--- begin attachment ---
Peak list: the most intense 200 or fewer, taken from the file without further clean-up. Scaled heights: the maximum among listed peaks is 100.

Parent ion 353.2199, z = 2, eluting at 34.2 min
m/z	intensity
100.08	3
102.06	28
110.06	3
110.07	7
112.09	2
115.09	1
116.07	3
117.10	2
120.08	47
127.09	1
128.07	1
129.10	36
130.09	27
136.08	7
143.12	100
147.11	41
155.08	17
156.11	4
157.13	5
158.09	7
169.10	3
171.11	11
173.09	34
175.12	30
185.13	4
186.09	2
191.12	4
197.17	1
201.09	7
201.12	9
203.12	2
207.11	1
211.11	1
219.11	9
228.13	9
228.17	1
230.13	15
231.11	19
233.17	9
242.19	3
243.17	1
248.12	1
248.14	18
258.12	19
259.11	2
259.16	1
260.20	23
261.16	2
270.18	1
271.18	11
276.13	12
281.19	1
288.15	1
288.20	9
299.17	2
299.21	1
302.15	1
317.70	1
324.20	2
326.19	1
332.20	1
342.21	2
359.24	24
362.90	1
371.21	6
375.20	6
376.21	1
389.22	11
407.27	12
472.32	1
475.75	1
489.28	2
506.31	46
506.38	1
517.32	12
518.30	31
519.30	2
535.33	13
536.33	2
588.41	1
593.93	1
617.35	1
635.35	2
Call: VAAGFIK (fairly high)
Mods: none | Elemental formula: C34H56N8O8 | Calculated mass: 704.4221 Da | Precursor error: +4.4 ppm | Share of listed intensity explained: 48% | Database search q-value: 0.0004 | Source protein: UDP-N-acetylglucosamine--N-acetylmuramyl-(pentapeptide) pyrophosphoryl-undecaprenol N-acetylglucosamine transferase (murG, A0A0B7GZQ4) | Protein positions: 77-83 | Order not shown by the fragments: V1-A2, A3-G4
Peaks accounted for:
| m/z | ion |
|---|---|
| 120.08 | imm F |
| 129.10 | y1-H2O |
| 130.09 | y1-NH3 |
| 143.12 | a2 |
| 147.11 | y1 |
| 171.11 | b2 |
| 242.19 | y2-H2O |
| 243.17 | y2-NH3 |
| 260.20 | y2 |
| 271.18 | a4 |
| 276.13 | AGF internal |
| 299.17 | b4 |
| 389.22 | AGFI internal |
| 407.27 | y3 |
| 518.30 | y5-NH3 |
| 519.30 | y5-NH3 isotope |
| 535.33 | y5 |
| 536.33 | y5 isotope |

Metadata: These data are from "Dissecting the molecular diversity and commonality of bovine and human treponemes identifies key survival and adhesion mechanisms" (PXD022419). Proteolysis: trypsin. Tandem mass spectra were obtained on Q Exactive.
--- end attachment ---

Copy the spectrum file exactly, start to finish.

Peak list: the most intense 200 or fewer, taken from the file without further clean-up. Scaled heights: the maximum among listed peaks is 100.

Parent ion 353.2199, z = 2, eluting at 34.2 min
m/z	intensity
100.08	3
102.06	28
110.06	3
110.07	7
112.09	2
115.09	1
116.07	3
117.10	2
120.08	47
127.09	1
128.07	1
129.10	36
130.09	27
136.08	7
143.12	100
147.11	41
155.08	17
156.11	4
157.13	5
158.09	7
169.10	3
171.11	11
173.09	34
175.12	30
185.13	4
186.09	2
191.12	4
197.17	1
201.09	7
201.12	9
203.12	2
207.11	1
211.11	1
219.11	9
228.13	9
228.17	1
230.13	15
231.11	19
233.17	9
242.19	3
243.17	1
248.12	1
248.14	18
258.12	19
259.11	2
259.16	1
260.20	23
261.16	2
270.18	1
271.18	11
276.13	12
281.19	1
288.15	1
288.20	9
299.17	2
299.21	1
302.15	1
317.70	1
324.20	2
326.19	1
332.20	1
342.21	2
359.24	24
362.90	1
371.21	6
375.20	6
376.21	1
389.22	11
407.27	12
472.32	1
475.75	1
489.28	2
506.31	46
506.38	1
517.32	12
518.30	31
519.30	2
535.33	13
536.33	2
588.41	1
593.93	1
617.35	1
635.35	2
Call: VAAGFIK (fairly high)
Mods: none | Elemental formula: C34H56N8O8 | Calculated mass: 704.4221 Da | Precursor error: +4.4 ppm | Share of listed intensity explained: 48% | Database search q-value: 0.0004 | Source protein: UDP-N-acetylglucosamine--N-acetylmuramyl-(pentapeptide) pyrophosphoryl-undecaprenol N-acetylglucosamine transferase (murG, A0A0B7GZQ4) | Protein positions: 77-83 | Order not shown by the fragments: V1-A2, A3-G4
Peaks accounted for:
| m/z | ion |
|---|---|
| 120.08 | imm F |
| 129.10 | y1-H2O |
| 130.09 | y1-NH3 |
| 143.12 | a2 |
| 147.11 | y1 |
| 171.11 | b2 |
| 242.19 | y2-H2O |
| 243.17 | y2-NH3 |
| 260.20 | y2 |
| 271.18 | a4 |
| 276.13 | AGF internal |
| 299.17 | b4 |
| 389.22 | AGFI internal |
| 407.27 | y3 |
| 518.30 | y5-NH3 |
| 519.30 | y5-NH3 isotope |
| 535.33 | y5 |
| 536.33 | y5 isotope |

Metadata: These data are from "Dissecting the molecular diversity and commonality of bovine and human treponemes identifies key survival and adhesion mechanisms" (PXD022419). Proteolysis: trypsin. Tandem mass spectra were obtained on Q Exactive.